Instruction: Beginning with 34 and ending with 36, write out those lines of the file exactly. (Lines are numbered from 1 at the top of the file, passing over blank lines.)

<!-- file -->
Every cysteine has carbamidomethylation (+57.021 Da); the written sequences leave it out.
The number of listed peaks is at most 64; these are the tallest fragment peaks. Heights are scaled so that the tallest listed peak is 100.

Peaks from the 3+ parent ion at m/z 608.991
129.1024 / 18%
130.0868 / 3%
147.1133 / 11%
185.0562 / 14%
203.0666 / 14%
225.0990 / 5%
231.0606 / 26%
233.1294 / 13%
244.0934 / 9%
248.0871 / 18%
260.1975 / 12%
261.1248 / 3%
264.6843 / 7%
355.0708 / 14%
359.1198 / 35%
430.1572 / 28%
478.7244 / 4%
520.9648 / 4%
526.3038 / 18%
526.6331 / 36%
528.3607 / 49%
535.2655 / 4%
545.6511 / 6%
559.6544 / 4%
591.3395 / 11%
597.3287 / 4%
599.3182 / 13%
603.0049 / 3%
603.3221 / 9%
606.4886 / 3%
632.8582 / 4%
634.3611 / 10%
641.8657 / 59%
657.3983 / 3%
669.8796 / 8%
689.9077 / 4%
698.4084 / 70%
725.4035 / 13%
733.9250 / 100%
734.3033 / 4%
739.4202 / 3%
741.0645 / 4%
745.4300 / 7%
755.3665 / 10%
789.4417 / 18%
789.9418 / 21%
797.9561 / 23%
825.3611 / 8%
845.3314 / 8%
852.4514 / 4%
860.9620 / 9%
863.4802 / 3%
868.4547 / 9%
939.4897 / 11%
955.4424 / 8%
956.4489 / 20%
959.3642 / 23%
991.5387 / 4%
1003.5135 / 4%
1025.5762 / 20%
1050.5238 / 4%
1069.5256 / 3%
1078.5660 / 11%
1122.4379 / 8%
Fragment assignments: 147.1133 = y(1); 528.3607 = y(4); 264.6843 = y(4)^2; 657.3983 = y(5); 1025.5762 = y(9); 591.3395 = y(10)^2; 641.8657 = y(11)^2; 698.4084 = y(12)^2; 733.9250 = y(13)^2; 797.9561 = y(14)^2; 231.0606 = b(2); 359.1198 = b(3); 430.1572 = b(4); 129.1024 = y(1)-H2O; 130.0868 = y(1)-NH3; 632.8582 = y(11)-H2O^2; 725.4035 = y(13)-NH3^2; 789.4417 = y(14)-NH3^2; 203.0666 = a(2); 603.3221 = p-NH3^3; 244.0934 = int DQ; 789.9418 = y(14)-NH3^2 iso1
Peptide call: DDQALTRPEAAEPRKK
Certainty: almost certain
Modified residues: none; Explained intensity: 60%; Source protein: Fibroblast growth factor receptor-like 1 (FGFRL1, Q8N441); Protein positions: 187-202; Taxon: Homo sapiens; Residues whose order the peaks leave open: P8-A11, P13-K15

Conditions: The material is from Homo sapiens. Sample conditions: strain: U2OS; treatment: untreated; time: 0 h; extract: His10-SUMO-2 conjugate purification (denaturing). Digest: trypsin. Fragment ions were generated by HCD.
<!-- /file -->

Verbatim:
632.8582 / 4%
634.3611 / 10%
641.8657 / 59%